He was unable to find where each individual tenancy was isolated from. However, he eventually discovered they were each in fact tapped off the 300mm2 sub main, which appeared to be a common sub main for all the tenants.

My comment 1
It is using the rising main provisons used in high rise buildings, excepting that is in a horizontal plane.

Your comment 2
The method in which this was done, was by means of using line taps. So a 16mm2 4Core NS was line tapped directly onto the 300mm2 for each tenancy. The 16mm2 was then run down to the tenancy DBs, each which had a 40amp circuit breaker as a main switch.

The whole arrangement sounded quite odd, and certainly not something I\'ve ever heard of, or come across before. He showed me a photo, and it literally looked like the kind of thing you see on O/H lines, where a 25mm2 4 core taps off the main lines to feed a boundary box. Except it was in an installation, and concealed within a wall :/

My comment 2
As described there appears to be primary insulation not screened from touch and this would not comply with ESR 2010 or AS/NZS 3000 requirements.

Your comment 3
I\'m thinking as far as compliance goes there may be some issues. There is no electrical protection between where the 16mm2 taps off the 300mm2 cable, it is only relying on the 350 amp MCCB at the MSB, which in a short circuit would end up isolating all tenancies. Is a 300 amp MCCB even acceptable as providing short circuit protection for a 16mm2 cable?
My comments 3
On a table of the current rating of 300 mm2 CU single XPLE I looked at the current rating is 847 A but the actual approved rating will depend seperation between cores, thermal cooling available for the cable, thermal insulation. etc, The use of a 350 A MCCB will protect the cable from overcurrent.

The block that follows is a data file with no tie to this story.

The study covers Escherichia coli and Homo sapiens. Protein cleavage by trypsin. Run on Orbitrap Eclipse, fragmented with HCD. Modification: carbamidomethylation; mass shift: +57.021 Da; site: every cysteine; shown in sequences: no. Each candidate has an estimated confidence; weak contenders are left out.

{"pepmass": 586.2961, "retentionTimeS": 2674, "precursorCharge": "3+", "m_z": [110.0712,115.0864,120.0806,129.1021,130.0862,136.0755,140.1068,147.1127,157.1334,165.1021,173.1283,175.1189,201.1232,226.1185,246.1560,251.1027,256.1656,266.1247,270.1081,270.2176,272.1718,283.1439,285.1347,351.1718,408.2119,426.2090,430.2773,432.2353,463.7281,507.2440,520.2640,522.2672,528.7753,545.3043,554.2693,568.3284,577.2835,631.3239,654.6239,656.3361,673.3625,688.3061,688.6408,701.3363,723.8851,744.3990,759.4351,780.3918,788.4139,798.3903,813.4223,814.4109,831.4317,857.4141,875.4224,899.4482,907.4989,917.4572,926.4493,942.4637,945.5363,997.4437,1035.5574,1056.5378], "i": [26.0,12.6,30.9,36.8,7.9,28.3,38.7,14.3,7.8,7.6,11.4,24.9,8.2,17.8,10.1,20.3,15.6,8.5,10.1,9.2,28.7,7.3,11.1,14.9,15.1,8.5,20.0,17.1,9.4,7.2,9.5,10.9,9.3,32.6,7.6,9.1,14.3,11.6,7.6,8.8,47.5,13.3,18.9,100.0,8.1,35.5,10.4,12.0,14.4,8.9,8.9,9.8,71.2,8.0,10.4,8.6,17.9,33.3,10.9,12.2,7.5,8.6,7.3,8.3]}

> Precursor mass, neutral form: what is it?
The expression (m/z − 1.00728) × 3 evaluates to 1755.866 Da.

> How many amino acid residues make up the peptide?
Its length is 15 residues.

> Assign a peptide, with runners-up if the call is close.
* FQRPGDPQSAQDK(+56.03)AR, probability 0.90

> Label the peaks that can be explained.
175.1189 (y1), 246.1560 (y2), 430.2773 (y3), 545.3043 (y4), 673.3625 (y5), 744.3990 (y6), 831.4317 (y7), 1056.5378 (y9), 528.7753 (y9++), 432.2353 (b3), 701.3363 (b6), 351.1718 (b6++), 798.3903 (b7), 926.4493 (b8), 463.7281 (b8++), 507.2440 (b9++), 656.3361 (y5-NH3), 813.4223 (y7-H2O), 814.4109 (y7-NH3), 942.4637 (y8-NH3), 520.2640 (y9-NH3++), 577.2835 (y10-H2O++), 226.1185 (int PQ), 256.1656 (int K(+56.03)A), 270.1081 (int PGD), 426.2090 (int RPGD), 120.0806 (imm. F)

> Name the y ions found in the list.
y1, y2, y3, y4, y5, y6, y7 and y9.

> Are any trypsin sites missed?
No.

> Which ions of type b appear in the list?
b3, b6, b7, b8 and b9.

Your comment 4
Is this info in AS/NZS3008?

My comment 4
AS/NZS 3008.1.2 has the tables required including the current de-rating for seperation between cores, thermal cooling available for the cable, thermal insulation. etc.

Your comment 5
Also the line tap joints are not done in any sort of enclosure, so there is access to basic insulation inside the wall cavity?

Can line taps even be used for connections like this? I would\'ve thought line taps would need to be in an enclosure if they\'re going to be used in an arrangement like this?

My comment 5
See my previous comment on exposed basic insulation. If live metal parts (line taps)the same provision applies.


Your comment 6
The whole arrangement seems pretty irregular, or just plain wrong. I would\'ve thought if you were going to have an arrangement with a common sub main like this, for each tenancy, you would need to make the sub main go through some sort of accessible \'through box\' enclosure with insulated stand offs, which you could T off at to feed a DB via some break down fuses.

My comment 6

The arrngement you describe is covered in AS/NZS 3000 clause 2.5.3.3. (b) and figure 2.4

The current edition of AS/NZS 3000 does not describe the rising main system, this will corrected when as/nzs 3000:2018 edition is cited for use in NZ.